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Change of scene

Looking to refresh their weekends, young Mumbaiites are turning to new entertainment offerings such as tending bar for a day, composing songs. Humaira Ansari writes.

mumbai Updated: Jul 11, 2013 14:29 IST
Humaira Ansari
Humaira Ansari
Hindustan Times

Dinner, drinks, a gig, an open mic night, a stand-up night… despite the variety, there is often a sameness to the Mumbai entertainment scene.

Now, a number of new companies are offering the Facebook-multiplex-coffee shop generation evenings built around an experience—like the chance to bartend for a day, or make burgers, attend a Japanese-themed night or have an evening of drinking games, hear strangers tell short stories or hire a musician to help you write a customised song for a special event.

It started two years ago, with companies such as Blue Bulb curating experience-based activities such as bullock-cart rides, fire-spinning sessions or picnics at ‘secret’ or inaccessible locations. Then there is adventure travel company JumpStart organising weekends on the outskirts of the city where Mumbaiites travelled and camped with indie musicians and unwound to live performances in scenic spots.

Over the past five months, three more such companies have been launched in the city — Accessed, Tall Tales and Sing-A-Gram. “Mumbaiites have become a lot more adventurous in their choices,” says Blue Bulb co-founder Regan Rodricks. “Conventional entertainment is not Facebook status material. Youngsters with high disposable incomes are looking for unique experiences to enjoy and talk about.”

Experts say this evolution of the entertainment scene follows the global trend among well-travelled, well-heeled young urban adults.

Over the past two years, for instance, Blue Bulb’s clientele has grown from 532 in 2011 to 840 so far this year.

“A certain degree of standardisation has seeped in the nature of consumption in metros such as Mumbai,” says MT Joseph, professor of sociology at University of Mumbai. “The elite, new rich and well-travelled are bored of these standard offerings and are constantly looking for new experiences, even if they come at a price.”

For this reason, outdoor adventure company Jumpstart has seen demand grow from two Great Gig in the Sky events in 2011 to nine in the past 18 months, taking weekenders and musicians on adventures to caves, hilltop forts, islands and beach and lakeside camping sites.

In response to the growing fan base for independent music, this model is now being used by city-based adventure travel company The Blueberry Trails, in a venture titled Music in the Great Outdoors. “The demand for something new is endless,” says Sudeip Nair of entertainment company Culture Shoq, formerly known as Bombay Elektrik Projekt, which pioneered open-mic nights in the city.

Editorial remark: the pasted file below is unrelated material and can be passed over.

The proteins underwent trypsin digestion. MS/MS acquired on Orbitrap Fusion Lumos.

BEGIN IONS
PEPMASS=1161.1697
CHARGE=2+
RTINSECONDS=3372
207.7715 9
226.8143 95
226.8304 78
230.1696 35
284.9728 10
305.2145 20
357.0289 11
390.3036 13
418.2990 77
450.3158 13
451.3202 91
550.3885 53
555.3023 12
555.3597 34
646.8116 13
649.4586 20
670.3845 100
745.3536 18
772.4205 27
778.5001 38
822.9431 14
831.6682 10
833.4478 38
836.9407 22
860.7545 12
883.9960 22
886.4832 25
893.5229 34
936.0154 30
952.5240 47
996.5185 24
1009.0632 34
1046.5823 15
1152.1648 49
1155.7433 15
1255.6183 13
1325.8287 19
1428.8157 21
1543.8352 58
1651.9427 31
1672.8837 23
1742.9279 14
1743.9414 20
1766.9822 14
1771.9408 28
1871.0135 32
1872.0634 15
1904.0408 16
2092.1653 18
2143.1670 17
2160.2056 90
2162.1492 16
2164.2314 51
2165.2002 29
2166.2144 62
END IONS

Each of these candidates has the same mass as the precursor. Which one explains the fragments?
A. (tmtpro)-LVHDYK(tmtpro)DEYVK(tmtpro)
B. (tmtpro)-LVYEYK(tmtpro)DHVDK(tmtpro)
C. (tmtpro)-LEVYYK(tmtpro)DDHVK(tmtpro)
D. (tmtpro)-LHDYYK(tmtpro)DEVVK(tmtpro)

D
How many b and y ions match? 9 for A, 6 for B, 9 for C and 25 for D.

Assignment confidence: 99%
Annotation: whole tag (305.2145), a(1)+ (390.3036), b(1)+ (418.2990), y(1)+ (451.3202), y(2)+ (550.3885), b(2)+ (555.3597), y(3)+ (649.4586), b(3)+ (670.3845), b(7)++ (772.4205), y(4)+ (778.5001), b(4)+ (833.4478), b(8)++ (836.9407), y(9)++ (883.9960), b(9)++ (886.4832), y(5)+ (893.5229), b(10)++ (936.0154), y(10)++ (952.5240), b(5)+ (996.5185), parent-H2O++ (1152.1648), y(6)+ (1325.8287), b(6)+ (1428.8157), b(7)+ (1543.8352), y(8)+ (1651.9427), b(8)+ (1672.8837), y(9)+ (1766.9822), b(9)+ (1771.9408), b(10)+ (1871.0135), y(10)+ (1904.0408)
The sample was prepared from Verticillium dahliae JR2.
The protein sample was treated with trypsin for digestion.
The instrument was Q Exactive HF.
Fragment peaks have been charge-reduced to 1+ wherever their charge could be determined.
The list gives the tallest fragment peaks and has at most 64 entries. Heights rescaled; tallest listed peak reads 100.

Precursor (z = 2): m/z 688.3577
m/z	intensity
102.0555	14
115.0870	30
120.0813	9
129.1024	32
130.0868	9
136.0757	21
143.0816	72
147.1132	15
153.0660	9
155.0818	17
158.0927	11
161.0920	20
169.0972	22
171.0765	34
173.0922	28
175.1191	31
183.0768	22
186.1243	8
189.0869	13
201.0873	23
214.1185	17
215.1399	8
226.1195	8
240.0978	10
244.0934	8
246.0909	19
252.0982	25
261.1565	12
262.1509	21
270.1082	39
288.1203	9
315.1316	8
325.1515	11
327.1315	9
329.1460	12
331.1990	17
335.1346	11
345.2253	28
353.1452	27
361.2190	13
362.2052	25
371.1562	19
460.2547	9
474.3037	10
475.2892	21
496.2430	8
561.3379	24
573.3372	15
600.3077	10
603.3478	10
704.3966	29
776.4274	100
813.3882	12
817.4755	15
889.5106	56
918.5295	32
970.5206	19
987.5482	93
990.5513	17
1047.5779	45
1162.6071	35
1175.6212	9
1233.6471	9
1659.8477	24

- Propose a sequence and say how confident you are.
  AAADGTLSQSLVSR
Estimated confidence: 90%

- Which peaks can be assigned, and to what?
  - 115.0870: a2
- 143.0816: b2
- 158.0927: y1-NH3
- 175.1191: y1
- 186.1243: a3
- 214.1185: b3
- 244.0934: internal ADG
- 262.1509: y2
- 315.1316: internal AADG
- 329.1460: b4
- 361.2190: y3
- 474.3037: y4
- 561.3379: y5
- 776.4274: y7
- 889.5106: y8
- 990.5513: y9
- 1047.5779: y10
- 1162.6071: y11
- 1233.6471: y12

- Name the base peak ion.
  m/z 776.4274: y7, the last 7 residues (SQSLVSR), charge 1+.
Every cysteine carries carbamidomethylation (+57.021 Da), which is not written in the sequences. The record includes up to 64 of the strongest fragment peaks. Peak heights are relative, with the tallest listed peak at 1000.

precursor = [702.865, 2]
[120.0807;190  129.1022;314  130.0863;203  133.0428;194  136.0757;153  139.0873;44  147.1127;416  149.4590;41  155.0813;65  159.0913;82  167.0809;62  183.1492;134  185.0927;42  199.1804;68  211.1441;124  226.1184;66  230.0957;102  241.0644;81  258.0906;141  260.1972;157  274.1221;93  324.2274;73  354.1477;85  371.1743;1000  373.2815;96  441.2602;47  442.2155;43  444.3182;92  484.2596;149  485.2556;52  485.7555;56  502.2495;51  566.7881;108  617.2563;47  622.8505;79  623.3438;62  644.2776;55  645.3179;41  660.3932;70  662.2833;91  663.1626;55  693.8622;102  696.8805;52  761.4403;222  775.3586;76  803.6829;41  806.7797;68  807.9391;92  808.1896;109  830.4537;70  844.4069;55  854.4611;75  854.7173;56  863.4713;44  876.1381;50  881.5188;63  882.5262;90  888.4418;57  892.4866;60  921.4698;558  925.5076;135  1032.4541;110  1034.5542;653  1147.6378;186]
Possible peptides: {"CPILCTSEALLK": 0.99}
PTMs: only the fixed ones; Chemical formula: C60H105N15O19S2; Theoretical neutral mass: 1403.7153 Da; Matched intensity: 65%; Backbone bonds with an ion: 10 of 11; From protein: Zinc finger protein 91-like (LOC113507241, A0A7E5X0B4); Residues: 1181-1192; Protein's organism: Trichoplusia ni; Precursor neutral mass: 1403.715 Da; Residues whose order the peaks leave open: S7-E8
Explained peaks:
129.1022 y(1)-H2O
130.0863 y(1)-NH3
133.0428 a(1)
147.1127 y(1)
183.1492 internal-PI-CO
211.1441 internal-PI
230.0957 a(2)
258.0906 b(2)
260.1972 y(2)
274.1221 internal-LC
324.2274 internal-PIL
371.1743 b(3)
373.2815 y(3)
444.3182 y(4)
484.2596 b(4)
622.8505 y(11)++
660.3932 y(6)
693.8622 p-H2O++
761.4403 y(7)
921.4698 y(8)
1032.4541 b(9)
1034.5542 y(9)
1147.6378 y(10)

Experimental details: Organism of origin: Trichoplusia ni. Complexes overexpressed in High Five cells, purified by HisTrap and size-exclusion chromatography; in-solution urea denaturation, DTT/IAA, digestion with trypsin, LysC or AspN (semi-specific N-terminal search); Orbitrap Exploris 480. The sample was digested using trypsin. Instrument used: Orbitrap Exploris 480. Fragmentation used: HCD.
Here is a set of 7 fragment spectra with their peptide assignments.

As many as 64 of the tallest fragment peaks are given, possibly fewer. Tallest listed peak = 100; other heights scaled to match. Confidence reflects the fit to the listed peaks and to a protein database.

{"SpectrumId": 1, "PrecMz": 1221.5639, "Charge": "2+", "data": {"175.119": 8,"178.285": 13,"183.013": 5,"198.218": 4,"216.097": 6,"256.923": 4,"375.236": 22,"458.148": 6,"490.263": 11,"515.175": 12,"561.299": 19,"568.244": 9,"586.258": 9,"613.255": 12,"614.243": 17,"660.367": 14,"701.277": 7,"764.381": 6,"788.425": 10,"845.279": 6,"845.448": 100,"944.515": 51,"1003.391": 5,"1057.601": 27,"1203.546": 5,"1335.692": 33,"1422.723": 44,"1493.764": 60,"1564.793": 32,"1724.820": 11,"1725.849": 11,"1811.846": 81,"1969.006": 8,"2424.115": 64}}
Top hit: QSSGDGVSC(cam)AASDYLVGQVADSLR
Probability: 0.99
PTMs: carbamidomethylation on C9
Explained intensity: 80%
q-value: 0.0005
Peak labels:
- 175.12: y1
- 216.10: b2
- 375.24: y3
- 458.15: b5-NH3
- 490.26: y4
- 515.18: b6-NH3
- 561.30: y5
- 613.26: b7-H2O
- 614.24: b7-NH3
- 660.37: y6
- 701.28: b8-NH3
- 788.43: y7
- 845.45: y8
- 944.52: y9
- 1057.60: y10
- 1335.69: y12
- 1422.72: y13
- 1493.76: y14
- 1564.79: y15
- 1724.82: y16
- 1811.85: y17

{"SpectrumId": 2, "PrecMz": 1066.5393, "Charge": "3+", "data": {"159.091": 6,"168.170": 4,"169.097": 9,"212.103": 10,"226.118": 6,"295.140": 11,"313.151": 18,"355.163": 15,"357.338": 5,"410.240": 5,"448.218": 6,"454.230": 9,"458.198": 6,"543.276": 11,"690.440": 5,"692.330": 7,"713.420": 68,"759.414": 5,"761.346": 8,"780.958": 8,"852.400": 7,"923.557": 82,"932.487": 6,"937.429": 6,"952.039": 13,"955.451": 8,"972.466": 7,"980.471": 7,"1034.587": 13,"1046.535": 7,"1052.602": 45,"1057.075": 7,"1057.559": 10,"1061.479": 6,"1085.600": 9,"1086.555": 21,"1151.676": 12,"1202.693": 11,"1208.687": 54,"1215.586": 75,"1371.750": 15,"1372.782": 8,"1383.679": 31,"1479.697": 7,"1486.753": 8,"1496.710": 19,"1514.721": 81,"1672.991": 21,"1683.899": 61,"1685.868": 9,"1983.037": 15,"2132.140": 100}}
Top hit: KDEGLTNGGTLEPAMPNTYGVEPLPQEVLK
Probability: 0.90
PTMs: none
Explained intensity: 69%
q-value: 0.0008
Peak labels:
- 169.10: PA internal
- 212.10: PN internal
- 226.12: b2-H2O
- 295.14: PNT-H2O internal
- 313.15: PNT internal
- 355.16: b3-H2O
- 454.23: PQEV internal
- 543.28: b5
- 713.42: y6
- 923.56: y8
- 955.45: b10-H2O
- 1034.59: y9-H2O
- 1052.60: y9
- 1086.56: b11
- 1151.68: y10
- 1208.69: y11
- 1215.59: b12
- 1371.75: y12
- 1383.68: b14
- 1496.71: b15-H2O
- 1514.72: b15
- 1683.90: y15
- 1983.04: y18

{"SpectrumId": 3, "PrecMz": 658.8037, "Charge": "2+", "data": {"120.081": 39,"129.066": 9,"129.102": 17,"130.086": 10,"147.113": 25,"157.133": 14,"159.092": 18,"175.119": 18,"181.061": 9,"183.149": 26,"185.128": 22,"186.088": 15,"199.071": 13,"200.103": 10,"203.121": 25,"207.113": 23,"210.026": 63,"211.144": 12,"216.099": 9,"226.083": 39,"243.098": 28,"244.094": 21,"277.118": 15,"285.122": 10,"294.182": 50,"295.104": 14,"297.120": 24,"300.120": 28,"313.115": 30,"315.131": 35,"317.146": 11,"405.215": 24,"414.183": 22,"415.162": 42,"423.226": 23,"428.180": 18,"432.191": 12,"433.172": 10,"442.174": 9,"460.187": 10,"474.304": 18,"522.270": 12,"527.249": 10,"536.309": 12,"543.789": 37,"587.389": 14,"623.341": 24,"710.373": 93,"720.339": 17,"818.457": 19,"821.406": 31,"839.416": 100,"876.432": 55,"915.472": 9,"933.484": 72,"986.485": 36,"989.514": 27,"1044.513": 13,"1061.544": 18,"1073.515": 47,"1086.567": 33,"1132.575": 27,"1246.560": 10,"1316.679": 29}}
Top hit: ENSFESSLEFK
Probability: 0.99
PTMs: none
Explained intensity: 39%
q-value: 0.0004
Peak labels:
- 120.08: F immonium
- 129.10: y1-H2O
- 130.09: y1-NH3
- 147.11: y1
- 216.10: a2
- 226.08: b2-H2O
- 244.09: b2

“And an evening or a weekend built around a new experience becomes something unique, a conversation starter and one more photo to proudly Instagram, tweet or Facebook about.”

Listen to tales told by strangers
Launched in: March 2013
Offers: Mumbaiites a platform to tell 15-minute real-life stories about anything, or listen to others narrate their tales
Founded by: Documentary filmmaker Michael Burns, 37 and theatre actor Kaneez Surka, 29

Tall Tales is about experiencing raw, real life by listening to someone else’s heartfelt adventure, even if just for a few minutes,” says Burns.

With two events so far, drawing a total of 230 audience members — at a cost of R150 to R200 per head — and the full quota of eight story-tellers, the initiative has already taken off. The Tall Tales team now receives, via email, at least one story a day from people eager to move from the audience on to the stage. Both telling and listening to a story is an experience.

At the June 29 event, former banker and theatre actor Mukul Chaddha spoke of his struggle to find a trashcan in Tokyo and fiction writer Rochelle Potkar discussed the effects of domestic distress through a delicately woven tale about her bickering parents.

“Seeing an invisible or notional reader spring up, real, embodied, listening with rapt attention, was intoxicating,” says Potkar.

Adds attendee Ekta Gulechha, 24, a marketing executive: “This was a new, interesting experience, something I could talk about later to my friends.”

They’ll play your song
Launched in: February 2013
Offerings include: Musicians who will help you write a customised song and perform it at your chosen venue and event
Founded by: Event management consultant Aalok Aswani, 24

Sing-A-Gram offers options of a solo guitarist, a singer, a quartet or an entire band to play the song of your choice at any event. So far, most of the 50 bookings have been for events such as birthdays, anniversaries and apologies.

Bartending, burger-making, Japanese nights
Launched in: May 2013
Offerings include: Pop-up Japanese-themed nights; bartending for a day; cocktail- and burger-making contests; afternoons of card games and high tea.
Founded by: Stern School of Business graduates Surekha Rao, 24, and Aditi Khandelwal, 23

Mumbai is such a big, transplant city, home to expats on short work stints and college students and newcomers from across the country. This audience is looking to explore their new city and meet new people. This can be best achieved through an experiential setting,” says Rao. “Locals too are increasingly looking for fresh experiences. That’s where we step in.”

The fresh experience is what drew Prabhadevi resident and student Saahil Karpe, 24, to the Accessed Japanese-themed night in April.

“Earlier, youngsters were happy to go to the same cafés with the same friends every weekend,” he says. “Today, the options have increased. It’s no longer about sticking to one pattern.”

First Published: Jul 11, 2013 14:27 IST